IO – A few years ago, an international research project, the World Values Survey, undertook the massive task of interviewing 400,000 people in almost 100 countries. Studying global trends and changes in beliefs and values on topics such as religion, economic development and gender equality, the surveyors found some interesting insights on how people view democracy.
One interesting finding from the survey was that more than ninety percent of the respondents said they believed democracy was the best way to govern a country. This is good news yet hardly surprising: given a choice between different types of political systems, we instinctively know most people would logically opt for being part of a free society.
The next finding of the survey was, however, truly alarming—while the majority of people want democracy, they also don’t trust democratic institutions and politicians. The same research group, which has conducted the survey since 1981, has noted that the long-term trend for the public’s trust in government and their leaders has been on a downward trajectory for over a decade.
Indonesia is no exception. Domestic surveys have consistently shown that Indonesians have a lowly opinion of their government. Corruption in high places is rampant, an issue that voters say they care about but rarely see any improvement—Transparency International, an NGO that carries out annual surveys on corruption, published in its most recent survey that while corruption at the national level has leveled off over the past few years, it has spiked at the local government level. Small wonder, then, that trust is sorely lacking.
Now, even members of the National Election Commission, or KPU, is suspect of being compromised by vested interests. Tasked with ensuring Indonesia’s elections are free and fair, the KPU, which is supposed to be an independent agency and hence impartial, has done little if anything after it was recently disclosed the new voter registration list—which was created by the Home Affairs Ministry—includes nine million voters who, incredulously, share the same birth date. Simple statistics would lead even the least sophisticated of voters to conclude this is a nearly impossible coincidence.
Unfortunately, improbable voter rolls are not the only problem. KPU’s reputation was further damaged when it announced recently that mentally ill people will be allowed for the first time to cast their votes. While universal suffrage is a hallmark of democracy, giving voter rights to people with cognitive and emotional disabilities also carries the responsibility of overseeing how they are registered and directed on voting day. It is not difficult to imagine how those in power could exploit state-run mental institutions for corrupt purposes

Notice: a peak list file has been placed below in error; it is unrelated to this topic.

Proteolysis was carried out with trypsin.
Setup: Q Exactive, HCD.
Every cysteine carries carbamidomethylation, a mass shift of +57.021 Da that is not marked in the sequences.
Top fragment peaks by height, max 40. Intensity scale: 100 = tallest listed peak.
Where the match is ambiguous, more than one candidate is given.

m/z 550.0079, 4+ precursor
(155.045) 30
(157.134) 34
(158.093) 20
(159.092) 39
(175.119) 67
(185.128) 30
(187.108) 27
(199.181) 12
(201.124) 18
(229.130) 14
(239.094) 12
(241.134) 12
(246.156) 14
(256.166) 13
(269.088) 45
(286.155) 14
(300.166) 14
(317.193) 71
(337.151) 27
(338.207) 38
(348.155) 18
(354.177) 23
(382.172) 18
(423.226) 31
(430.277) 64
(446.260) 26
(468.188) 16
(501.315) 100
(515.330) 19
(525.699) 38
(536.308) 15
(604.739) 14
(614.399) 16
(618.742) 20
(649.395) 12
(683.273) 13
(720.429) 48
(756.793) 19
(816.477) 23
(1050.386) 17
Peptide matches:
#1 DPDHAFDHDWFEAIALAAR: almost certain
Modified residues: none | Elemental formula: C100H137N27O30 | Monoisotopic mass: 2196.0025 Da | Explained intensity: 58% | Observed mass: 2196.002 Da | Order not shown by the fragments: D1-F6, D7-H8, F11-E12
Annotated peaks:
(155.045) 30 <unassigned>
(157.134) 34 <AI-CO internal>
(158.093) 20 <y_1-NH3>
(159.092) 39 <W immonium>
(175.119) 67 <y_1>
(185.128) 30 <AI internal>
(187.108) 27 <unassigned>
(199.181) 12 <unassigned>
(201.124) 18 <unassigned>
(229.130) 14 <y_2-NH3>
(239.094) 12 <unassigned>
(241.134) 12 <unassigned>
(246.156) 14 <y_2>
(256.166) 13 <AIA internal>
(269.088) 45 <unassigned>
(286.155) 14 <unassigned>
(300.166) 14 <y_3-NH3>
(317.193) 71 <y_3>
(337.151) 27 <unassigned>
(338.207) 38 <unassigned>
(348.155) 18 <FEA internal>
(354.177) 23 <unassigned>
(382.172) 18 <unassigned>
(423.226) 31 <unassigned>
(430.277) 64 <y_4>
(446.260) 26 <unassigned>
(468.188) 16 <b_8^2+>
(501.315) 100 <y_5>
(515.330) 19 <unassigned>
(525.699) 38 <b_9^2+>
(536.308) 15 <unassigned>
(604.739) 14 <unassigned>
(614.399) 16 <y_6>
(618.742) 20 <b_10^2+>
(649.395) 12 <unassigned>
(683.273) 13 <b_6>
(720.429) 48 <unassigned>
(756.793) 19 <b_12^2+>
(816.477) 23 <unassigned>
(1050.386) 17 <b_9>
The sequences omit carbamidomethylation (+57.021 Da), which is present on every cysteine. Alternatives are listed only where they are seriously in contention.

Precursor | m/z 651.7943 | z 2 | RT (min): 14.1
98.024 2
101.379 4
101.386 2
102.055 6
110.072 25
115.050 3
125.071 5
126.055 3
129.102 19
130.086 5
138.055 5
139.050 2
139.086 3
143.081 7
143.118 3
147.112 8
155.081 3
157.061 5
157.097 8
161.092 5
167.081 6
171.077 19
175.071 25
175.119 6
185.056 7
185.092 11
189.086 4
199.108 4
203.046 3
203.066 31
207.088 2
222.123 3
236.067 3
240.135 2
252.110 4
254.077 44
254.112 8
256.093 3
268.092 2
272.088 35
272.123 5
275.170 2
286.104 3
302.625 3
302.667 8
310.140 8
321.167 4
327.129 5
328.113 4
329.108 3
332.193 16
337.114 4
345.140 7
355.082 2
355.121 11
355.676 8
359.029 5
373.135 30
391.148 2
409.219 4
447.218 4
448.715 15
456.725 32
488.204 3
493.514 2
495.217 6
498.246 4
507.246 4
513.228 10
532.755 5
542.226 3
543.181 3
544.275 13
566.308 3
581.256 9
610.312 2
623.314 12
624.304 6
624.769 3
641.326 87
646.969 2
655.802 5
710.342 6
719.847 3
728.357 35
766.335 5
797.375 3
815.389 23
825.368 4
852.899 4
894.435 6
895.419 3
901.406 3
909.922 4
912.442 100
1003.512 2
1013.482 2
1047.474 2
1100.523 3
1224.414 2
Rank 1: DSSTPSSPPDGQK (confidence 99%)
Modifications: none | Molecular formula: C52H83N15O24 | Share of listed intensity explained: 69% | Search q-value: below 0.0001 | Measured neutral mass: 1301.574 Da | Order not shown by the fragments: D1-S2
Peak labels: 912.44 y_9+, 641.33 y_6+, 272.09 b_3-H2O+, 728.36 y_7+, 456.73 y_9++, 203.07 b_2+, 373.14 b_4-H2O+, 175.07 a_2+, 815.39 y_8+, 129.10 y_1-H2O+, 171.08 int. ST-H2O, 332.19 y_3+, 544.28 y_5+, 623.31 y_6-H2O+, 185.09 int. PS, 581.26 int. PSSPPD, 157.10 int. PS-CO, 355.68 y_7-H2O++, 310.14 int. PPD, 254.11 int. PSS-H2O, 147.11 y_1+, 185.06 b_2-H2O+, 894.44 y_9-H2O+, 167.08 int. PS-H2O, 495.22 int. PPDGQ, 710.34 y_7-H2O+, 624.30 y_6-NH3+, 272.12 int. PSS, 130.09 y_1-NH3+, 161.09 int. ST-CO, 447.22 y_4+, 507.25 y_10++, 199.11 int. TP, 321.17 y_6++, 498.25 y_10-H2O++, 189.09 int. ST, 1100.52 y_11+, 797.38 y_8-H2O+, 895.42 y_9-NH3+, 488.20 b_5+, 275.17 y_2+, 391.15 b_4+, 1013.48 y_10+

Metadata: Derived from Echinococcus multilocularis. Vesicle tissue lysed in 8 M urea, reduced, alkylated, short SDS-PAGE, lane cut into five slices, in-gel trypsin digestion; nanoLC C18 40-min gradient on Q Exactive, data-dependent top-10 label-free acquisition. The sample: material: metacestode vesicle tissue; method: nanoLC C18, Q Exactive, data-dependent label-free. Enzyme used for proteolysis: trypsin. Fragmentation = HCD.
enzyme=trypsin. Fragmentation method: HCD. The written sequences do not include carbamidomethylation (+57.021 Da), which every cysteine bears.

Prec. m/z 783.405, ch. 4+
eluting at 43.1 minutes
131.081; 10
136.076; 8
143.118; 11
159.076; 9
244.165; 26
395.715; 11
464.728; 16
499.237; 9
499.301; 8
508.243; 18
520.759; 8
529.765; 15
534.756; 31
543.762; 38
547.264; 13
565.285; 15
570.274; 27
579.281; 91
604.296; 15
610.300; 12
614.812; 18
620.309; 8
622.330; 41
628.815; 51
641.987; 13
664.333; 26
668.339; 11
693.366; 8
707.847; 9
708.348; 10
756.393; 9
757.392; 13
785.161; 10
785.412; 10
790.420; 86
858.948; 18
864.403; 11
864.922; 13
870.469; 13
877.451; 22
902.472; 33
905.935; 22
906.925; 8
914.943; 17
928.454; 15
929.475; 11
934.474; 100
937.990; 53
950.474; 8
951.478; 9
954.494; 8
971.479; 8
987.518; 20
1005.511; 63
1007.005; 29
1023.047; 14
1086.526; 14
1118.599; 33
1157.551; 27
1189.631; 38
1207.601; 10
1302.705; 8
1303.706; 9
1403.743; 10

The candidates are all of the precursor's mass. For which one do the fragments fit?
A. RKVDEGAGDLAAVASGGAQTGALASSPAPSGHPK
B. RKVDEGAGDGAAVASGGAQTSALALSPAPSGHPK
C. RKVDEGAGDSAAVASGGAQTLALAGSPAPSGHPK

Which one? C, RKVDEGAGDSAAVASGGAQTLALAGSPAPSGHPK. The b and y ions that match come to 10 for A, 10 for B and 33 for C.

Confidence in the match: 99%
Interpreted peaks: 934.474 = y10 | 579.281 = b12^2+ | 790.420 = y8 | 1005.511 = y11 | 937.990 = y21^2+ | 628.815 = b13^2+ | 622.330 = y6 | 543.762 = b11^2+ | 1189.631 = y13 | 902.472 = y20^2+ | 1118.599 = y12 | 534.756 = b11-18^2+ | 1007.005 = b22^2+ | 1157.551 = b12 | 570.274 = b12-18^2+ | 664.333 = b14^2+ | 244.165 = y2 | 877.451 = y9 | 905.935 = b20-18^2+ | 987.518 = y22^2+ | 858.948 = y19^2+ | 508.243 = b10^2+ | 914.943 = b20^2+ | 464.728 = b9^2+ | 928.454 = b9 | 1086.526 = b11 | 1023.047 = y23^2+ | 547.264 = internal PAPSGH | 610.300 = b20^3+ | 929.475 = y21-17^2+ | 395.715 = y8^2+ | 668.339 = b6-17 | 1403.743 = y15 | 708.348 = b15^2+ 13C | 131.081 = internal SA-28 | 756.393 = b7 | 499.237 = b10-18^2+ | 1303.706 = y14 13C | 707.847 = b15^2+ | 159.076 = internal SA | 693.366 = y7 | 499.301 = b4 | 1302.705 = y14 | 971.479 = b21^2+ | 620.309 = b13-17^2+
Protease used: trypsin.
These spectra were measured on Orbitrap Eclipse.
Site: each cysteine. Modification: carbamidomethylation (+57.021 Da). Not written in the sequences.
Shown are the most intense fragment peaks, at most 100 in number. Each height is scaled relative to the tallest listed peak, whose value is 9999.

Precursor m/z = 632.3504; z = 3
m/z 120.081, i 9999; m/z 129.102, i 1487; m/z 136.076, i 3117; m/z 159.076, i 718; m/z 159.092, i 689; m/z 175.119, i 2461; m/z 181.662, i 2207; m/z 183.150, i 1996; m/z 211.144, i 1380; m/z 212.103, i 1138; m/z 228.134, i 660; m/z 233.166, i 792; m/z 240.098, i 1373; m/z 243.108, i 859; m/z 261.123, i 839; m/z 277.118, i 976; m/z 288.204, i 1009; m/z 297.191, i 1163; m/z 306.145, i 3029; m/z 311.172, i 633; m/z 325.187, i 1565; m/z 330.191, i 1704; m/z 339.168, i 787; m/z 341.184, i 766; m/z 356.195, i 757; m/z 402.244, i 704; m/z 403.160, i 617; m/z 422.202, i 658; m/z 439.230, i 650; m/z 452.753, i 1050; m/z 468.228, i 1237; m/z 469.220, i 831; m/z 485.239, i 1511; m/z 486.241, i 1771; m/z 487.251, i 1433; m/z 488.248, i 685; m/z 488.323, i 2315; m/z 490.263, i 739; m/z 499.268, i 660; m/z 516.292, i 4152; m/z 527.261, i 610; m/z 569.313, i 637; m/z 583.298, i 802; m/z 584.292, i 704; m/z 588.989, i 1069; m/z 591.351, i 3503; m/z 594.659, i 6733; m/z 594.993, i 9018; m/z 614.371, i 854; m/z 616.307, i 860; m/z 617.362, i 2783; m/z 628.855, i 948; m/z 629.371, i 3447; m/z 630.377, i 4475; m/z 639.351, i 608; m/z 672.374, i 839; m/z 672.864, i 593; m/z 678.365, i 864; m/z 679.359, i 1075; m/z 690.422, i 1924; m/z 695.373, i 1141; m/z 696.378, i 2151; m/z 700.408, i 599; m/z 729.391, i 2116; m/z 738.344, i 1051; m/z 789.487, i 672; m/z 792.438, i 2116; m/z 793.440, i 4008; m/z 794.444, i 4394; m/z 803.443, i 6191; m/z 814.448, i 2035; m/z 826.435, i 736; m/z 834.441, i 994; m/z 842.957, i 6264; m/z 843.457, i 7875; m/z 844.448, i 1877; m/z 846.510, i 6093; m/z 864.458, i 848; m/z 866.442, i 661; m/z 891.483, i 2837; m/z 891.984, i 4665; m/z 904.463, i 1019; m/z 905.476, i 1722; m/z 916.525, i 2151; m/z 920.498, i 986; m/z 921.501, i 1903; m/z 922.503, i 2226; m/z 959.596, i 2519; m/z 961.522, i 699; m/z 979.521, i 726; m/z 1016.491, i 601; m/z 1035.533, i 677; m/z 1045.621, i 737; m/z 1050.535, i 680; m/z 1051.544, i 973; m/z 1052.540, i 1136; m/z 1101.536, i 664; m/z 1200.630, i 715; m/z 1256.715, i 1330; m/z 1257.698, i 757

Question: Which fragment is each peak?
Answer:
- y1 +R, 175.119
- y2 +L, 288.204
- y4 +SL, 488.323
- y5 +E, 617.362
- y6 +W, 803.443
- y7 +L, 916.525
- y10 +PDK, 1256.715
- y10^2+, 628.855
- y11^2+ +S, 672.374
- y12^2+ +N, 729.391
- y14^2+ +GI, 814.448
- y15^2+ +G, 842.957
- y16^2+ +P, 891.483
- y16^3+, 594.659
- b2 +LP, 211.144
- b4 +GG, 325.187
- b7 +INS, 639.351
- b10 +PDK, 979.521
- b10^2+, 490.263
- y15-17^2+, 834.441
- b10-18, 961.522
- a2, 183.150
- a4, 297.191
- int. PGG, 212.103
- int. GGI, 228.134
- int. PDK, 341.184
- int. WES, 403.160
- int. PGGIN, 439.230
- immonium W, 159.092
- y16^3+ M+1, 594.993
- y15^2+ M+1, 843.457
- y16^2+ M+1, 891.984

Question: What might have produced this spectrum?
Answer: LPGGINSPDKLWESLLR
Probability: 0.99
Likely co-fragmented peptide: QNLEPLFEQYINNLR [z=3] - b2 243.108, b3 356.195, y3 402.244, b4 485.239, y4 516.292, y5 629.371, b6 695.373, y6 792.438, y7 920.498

Adding insult to insanity, the KPU has also changed the format of the upcoming presidential and vice-presidential debates in a manner that could be described best as a ‘dumbing down’ of the electoral process.
Unlike in previous debates, candidates will no longer be given the opportunity to present their vision and mission statements, or platforms. This is a shame. It is normal practice in most democracies for candidates to be given public media time to present their platforms. Without it, voters have little to base their judgments on the candidates, on whether their priorities and proposed solutions are aligned with what people care about most and would like their leaders to do.
Even worse, the KPU has broken with its past practice of not pre-disclosing its questions with candidates. In a bizarre twist, the KPU has announced it will prepare twenty questions and share them with the candidates before the debates. Then, before the debates are kicked off on national television, the KPU will randomly select three of the twenty questions to be answered by the candidates.
The drawbacks for a such a format are obvious. By pre-disclosing the questions, the spontaneity of the debates is completely lost. Instead of seeing how quickly the candidates can think on their feet and offer reasonable arguments, now voters will have to listen to carefully prepared answers. Unless the KPU is persuaded to change its format for the debates, of which there will be four in the run-up to the April elections, voters will have been entertained to a cocktail of twelve questions for each of the candidates. One must wonder what voters will learn, if anything, about their candidates.
In truth, the new format proposed by the KPU does not even closely resemble a debate—will, for example, the incumbent be asked to defend his track record since first coming into office nearly five years ago? Will each of the candidates be given the opportunity to address and challenge each other? Apparently not, which means that rather than being a debate, what we will be really watching is a carefully scripted quiz show.
Whether or not the KPU can be convinced to change its methods remains to be seen. But what needs to be done is clear.
Above all else, the KPU should take the initiative to audit the voter registration list. Double entries and dead voters on the list need to be quickly identified and purged. If not, the electoral authorities should be prepared to answer questions about their failure to carry out their fiduciary duties in providing voters with fair elections.
The KPU should also, at the very least, resort back to its previous format for the presidential debates. It could even improve upon its format by allowing the candidates to spar with each other. Treating voters with better content is not only fair, it also means making way for a better democracy.